The following is the full text of the speech by the Secretary for Information Technology and Broadcasting, Mr K C Kwong, at the Business Week CIO Forum Gala Dinner today (Wednesday):
Ladies and Gentlemen,
Good evening. I am delighted to have the opportunity to speak to you at the CIO Forum. The theme of the forum - "Leading Change : Business Alignment Through Information Technology" is well chosen because it highlights the key to business survival in the digital world of the 21st century.
Application of IT in the business world
If we look back at the development of information technology (IT) in the past couple of decades, we will note that the use of IT has changed in a fundamental way, from providing simply a means to speed up calculations and word processing to enabling a wide range of business management applications, such as financial and personnel management, production scheduling and so on. Also, development in IT, coupled with advances in telecommunications, has extended the operations of businesses beyond their own company boundaries so that businesses can work in an integrated manner with their business partners and their customers. This had to be done primarily through Electronic Data Interchange (EDI).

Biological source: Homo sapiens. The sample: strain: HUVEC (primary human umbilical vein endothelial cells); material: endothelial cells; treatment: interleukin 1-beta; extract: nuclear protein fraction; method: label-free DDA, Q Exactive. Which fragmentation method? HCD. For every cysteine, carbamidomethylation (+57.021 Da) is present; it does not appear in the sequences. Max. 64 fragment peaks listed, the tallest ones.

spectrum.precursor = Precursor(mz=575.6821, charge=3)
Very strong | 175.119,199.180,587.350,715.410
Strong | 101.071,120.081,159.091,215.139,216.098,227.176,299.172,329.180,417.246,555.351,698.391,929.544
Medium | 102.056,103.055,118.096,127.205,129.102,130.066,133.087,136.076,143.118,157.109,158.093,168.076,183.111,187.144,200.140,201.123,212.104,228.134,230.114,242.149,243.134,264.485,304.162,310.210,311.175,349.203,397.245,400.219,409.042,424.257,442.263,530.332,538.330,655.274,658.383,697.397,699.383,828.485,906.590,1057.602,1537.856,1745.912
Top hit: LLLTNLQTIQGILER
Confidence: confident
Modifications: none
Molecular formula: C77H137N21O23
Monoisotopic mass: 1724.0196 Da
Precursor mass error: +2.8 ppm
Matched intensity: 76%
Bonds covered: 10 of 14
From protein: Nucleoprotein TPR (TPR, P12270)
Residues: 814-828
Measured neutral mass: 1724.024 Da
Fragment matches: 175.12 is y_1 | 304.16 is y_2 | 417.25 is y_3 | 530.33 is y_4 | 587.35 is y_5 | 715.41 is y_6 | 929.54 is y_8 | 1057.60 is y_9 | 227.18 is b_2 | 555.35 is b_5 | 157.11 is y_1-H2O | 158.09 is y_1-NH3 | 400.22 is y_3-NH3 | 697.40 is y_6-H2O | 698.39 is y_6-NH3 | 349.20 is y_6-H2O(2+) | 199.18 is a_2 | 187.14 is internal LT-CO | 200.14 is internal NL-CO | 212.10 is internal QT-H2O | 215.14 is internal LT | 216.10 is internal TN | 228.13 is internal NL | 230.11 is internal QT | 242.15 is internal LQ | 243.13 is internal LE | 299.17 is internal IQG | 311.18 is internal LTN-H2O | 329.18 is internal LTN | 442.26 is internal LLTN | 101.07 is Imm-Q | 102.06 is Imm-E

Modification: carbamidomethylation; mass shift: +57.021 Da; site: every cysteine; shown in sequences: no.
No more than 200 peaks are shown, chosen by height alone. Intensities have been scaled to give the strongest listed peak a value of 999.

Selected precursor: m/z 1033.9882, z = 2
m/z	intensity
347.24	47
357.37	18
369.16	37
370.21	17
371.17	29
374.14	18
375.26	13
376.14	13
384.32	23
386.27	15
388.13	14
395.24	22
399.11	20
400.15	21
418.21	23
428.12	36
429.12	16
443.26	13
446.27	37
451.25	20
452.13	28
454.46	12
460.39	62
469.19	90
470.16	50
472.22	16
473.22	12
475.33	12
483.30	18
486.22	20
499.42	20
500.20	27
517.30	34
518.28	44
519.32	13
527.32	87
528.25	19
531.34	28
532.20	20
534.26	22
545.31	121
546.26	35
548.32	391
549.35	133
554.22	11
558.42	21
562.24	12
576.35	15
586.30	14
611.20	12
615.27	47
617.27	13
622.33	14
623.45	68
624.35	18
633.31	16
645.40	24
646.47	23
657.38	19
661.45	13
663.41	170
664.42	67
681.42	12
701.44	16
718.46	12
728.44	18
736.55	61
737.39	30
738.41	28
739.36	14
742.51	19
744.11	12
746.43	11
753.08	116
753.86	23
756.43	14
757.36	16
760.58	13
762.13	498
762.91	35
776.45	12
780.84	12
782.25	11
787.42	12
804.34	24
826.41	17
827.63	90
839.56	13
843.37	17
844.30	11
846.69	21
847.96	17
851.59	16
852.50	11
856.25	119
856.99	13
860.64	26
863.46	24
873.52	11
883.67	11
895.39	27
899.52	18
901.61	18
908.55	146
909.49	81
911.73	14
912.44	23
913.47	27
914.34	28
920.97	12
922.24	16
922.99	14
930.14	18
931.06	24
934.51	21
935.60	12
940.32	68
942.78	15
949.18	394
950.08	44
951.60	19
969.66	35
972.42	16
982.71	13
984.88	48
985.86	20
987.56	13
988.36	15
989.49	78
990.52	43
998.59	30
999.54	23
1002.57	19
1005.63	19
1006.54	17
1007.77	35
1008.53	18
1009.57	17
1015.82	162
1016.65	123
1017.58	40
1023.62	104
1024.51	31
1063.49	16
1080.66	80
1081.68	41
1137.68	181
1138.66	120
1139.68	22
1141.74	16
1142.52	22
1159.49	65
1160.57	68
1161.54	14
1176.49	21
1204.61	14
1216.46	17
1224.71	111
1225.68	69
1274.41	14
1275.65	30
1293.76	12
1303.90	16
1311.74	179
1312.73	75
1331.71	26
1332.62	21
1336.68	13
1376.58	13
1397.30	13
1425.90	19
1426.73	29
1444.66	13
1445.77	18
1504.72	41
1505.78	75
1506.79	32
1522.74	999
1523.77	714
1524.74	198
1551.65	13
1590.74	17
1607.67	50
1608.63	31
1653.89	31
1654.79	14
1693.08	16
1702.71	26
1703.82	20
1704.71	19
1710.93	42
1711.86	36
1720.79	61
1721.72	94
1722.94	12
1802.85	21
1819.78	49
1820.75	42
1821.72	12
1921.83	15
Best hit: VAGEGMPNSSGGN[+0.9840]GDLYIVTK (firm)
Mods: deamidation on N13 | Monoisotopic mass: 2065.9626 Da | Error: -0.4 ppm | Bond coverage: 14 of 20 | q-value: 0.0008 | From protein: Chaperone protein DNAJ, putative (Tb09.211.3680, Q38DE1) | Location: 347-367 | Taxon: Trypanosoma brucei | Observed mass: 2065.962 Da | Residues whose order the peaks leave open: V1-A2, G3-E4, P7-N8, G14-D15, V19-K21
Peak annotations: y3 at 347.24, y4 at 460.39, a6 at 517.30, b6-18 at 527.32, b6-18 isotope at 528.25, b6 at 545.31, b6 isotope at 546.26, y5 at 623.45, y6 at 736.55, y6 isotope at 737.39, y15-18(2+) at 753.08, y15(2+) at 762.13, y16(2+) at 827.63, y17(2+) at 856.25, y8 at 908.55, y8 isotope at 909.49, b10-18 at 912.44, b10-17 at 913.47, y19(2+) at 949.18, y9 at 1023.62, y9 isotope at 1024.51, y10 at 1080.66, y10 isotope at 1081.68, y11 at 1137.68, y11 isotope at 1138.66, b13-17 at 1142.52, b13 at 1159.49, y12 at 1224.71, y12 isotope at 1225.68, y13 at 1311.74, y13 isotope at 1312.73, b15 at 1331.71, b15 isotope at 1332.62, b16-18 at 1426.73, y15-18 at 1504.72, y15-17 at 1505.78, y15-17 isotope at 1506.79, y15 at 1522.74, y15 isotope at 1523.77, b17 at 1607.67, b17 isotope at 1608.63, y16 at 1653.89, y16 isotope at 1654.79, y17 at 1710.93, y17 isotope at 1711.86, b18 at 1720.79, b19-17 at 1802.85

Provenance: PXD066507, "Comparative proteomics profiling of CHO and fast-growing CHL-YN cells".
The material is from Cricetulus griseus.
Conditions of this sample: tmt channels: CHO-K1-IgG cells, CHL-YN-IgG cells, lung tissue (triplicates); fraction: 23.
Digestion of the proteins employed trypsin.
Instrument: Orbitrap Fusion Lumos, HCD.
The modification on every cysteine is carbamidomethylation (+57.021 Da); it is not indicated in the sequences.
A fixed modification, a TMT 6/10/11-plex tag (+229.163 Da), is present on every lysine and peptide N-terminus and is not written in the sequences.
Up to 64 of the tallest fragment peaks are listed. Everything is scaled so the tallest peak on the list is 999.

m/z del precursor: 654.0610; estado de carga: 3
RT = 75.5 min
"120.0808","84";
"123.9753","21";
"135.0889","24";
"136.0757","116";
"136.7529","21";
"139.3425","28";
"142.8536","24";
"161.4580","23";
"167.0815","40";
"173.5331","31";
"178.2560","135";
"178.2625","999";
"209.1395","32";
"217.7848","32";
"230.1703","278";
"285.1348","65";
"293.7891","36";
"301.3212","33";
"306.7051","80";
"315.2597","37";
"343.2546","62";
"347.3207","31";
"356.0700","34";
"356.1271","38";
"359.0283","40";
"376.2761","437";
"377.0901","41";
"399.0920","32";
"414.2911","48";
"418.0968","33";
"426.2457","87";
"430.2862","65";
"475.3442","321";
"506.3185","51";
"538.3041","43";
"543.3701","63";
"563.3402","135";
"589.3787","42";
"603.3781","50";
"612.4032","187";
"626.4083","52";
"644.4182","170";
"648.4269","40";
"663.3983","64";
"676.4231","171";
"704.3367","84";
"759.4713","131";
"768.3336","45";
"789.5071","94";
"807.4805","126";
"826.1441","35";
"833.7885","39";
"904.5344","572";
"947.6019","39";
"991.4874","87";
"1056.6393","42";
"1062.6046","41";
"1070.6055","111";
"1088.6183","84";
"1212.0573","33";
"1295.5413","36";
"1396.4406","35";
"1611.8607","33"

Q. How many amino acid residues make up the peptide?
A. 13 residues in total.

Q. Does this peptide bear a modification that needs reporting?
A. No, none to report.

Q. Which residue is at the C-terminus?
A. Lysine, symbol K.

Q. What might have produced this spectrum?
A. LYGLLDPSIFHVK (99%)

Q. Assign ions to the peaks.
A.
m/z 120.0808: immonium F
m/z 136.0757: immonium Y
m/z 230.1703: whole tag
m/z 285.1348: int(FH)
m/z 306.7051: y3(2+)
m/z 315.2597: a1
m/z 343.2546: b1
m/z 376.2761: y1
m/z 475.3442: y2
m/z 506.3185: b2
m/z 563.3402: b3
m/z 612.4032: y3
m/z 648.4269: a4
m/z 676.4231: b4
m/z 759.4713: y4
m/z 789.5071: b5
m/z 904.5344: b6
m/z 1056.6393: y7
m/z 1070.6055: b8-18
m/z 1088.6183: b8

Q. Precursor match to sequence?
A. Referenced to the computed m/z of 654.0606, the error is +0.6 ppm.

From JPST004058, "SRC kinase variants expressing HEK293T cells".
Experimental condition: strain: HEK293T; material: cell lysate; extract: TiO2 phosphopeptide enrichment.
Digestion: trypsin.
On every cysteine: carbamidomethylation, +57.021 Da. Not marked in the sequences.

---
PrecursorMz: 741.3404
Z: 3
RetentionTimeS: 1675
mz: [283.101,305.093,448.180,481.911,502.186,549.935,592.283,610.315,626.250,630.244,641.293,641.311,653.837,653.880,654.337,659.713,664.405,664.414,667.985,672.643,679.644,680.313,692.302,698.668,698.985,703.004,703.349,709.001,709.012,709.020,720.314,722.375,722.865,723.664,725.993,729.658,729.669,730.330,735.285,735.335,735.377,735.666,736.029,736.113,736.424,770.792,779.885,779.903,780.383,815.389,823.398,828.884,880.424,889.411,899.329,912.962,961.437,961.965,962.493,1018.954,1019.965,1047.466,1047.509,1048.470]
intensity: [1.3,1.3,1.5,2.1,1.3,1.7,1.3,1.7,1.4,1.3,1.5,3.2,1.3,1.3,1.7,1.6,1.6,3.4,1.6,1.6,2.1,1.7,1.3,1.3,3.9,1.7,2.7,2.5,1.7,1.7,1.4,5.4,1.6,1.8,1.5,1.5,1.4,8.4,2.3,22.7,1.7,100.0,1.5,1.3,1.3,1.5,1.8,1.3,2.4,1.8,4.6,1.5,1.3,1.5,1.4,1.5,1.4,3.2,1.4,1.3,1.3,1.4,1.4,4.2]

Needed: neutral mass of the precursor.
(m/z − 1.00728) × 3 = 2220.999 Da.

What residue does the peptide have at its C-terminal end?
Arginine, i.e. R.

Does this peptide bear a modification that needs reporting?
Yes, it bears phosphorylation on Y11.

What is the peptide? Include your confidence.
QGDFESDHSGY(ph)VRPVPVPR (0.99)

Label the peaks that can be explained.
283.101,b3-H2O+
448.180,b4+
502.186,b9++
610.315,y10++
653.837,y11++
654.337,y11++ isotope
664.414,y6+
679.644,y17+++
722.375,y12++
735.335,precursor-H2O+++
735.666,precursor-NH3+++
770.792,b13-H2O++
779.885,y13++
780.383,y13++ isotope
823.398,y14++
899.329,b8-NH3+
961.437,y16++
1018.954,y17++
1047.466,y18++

However, EDI applications have been typically geared towards specific sectors, using proprietary hardware and software platforms. This proprietary approach to transmitting information electronically had limited the broad
adoption of EDI. Besides, the cost of installation and maintenance of private communications networks called value-added networks (VAN) for EDI purposes had also tended to put electronic business out of reach of many small and medium-sized enterprises. So, despite the introduction of EDI, many of the small businesses still relied on the fax and telephone for their business transactions.
The Internet commerce
The fast development of the Internet in the past few years has substantially changed that. The main difference between Internet technology and conventional EDI is, of course, that the former adopts open standards which make electronic communications between businesses using different IT systems much easier and more affordable. Thus, regardless of their sizes, companies can now communicate and transact with each other electronically in a consistent manner without the need to install and maintain costly proprietary systems.
It would be worthwhile to pause here and look at the adoption rate of the Internet. In 1994, there were about 3 million Internet users worldwide, most of whom were in the US. Now there are some 112 million Internet users all over the world. In Asia alone, there are about 12 million users. The growth in the value of transactions over the Internet is equally impressive. It grew from virtually nothing in 1994 to US$43 billion in 1998. Some analysts have suggested that the figure would reach US$1 trillion by 2002.
So what does this mean for our businesses? The short answer is it means new opportunities. Let me briefly enumerate some of these opportunities.